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On-Site Versus Remote Versus Hybrid Work: Which Has the Greater Advantages?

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Months into the coronavirus pandemic, 35% of the U.S. workforce was working from home, an increase of nearly three times from two months prior. By January 2021, that figure dipped back to 23%.

A new report from Roseland, N.J.-based ADP Research Institute asks employees how they feel about on-site, remote and hybrid working arrangements.

Here’s how the report breaks down these categories:

  • On-site: Employees who work from the office daily
  • Remote: Employees who work from home daily
  • Hybrid: Employees who split work between the office and home

 

On-site work: Better chance to get hired, promoted

The report seeks to find where on-site work offers more benefits for employers — and the same for remote or hybrid workers.

First, ADP finds 57% of employees feel their manager would prefer to hire or promote on-site workers than remote workers. They aren’t incorrect, as 59% of managers confirm this.

On-site employees tell ADP they enjoy the social aspects of working in the office. In fact, 70% of on-site workers say they have a stronger bond with co-workers, compared with 64% of remote workers. The same trend is apparent elsewhere, too, as 48% of on-site workers feel they have a strong connection with colleagues in other departments, versus 42% of work-from-home (WFH) workers.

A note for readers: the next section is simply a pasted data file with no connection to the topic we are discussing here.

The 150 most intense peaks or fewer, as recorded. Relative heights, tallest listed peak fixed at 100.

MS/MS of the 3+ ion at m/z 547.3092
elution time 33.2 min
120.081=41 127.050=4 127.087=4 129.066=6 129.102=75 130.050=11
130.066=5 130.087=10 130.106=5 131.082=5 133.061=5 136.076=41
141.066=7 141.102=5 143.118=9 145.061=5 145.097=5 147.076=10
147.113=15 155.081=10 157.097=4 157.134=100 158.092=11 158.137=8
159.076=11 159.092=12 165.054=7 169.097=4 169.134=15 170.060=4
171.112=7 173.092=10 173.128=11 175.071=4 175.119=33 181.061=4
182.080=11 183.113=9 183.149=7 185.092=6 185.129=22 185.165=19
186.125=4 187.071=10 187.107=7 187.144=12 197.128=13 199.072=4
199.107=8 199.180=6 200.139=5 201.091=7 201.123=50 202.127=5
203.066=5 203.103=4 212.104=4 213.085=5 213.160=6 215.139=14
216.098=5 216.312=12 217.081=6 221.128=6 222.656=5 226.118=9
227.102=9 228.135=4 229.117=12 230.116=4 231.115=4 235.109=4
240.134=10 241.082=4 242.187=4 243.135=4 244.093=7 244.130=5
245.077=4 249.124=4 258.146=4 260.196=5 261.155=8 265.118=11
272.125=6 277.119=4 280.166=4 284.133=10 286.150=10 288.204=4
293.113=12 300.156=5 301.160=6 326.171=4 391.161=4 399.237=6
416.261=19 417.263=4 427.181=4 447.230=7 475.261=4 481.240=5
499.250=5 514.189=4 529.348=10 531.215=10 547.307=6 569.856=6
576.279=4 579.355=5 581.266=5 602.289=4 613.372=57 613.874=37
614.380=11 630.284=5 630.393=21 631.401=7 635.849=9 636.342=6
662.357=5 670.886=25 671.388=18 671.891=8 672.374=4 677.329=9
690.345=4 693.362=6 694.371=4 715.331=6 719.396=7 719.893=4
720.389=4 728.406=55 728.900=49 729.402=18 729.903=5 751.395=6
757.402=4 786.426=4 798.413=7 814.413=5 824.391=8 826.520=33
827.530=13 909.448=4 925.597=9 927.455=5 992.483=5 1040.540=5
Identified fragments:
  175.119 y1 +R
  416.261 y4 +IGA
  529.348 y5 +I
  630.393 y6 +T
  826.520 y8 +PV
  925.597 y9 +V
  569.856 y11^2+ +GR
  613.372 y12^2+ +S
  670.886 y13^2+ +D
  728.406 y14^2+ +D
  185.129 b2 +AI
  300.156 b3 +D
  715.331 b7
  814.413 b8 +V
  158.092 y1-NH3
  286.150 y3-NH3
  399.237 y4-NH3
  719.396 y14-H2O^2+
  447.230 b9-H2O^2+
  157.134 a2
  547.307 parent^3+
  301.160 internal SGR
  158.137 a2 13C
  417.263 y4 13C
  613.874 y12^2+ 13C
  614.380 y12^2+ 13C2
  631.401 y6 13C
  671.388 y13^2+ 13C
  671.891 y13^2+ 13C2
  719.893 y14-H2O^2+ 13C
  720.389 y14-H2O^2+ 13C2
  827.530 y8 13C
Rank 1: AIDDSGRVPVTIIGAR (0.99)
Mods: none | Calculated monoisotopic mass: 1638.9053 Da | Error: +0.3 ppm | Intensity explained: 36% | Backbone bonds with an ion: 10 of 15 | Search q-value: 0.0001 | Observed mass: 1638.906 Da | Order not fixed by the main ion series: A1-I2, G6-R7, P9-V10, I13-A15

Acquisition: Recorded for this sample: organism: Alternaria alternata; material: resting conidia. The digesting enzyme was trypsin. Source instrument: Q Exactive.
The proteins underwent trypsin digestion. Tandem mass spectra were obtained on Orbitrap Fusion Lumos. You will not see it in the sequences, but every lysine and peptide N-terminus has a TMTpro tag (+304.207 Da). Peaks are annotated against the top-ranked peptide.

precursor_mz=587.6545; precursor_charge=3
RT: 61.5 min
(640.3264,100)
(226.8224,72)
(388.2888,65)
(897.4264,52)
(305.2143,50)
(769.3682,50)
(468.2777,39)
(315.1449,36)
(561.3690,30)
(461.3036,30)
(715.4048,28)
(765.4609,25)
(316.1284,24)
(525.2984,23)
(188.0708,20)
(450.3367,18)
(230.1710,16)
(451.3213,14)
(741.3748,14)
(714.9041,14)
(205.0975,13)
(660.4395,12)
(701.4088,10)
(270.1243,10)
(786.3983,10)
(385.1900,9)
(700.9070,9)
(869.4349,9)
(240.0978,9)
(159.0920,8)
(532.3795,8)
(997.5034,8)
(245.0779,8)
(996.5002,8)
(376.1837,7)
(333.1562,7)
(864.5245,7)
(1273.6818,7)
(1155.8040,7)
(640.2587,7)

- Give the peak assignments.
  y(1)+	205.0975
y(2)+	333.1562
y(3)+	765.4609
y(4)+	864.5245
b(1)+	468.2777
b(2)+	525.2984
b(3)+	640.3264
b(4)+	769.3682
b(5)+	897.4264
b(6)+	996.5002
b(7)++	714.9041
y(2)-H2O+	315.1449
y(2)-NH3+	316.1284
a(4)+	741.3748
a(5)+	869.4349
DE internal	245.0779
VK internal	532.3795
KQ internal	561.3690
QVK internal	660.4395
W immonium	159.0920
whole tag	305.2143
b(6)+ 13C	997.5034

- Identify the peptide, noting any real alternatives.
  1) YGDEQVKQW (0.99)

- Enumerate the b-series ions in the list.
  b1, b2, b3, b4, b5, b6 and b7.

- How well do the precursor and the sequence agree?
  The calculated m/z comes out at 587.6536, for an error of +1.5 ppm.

And those working on-site say they’re four times more likely than their remote working counterparts to have unplanned face-to-face time with co-workers.

Remote work: More collaboration, support — but more time spent

While on-site employees might enjoy more on-the-fly interactions, remote workers report there’s a sense of collective energy that transpires physical space. (Early in the pandemic, LendingTree looked at where employees are more likely to work remotely.)

According to the ADP survey, 62% of WFH employees say their team is more collaborative, versus 47% of on-site workers.

Remote workers also express that their team is more supportive — 66%, versus 59% of on-site workers — and less likely to be prone to gossip — 9%, versus 20% of on-site workers.

But according to ADP’s report, 39% of remote workers say they’ve been working longer hours because of the pandemic, versus 21% of on-site employees.  In fact, on-site workers report working one less hour a day than remote workers and not having as much time broken up by errands and personal tasks.

Remote-working parents (fathers and mothers equally, though men are more likely to have dedicated office spaces) express that the length of their days has increased. Among survey respondents, 40% say their days have stretched out because of the pandemic, versus 20% of on-site working parents.

Hybrid work: Mixing the best of both worlds

So, where does hybrid work come into play? Hybrid workers, according to ADP, feel they receive the best constructive criticism. In fact, 72% of hybrid workers say they receive this kind of feedback, versus 64% of remote workers and 57% of on-site workers.

And while it’s noted above that on-site workers cite stronger connections than their remote colleagues, the ADP survey finds that hybrid workers perceive a better social relationship than the other groups.

So given certain employees prefer on-site work while others prefer remote work, a hybrid setting could present the best of both worlds.

Are you a business owner struggling through the pandemic? You could look for emergency loans and coronavirus crisis relief. If that’s not an option, a small business loan could help with payroll or other relevant needs.

Methodology: ADP Research Institute conducted an online survey in February 2021 of 9,010 full-time U.S. employees. These employees worked on a team and haven’t switched companies during the pandemic.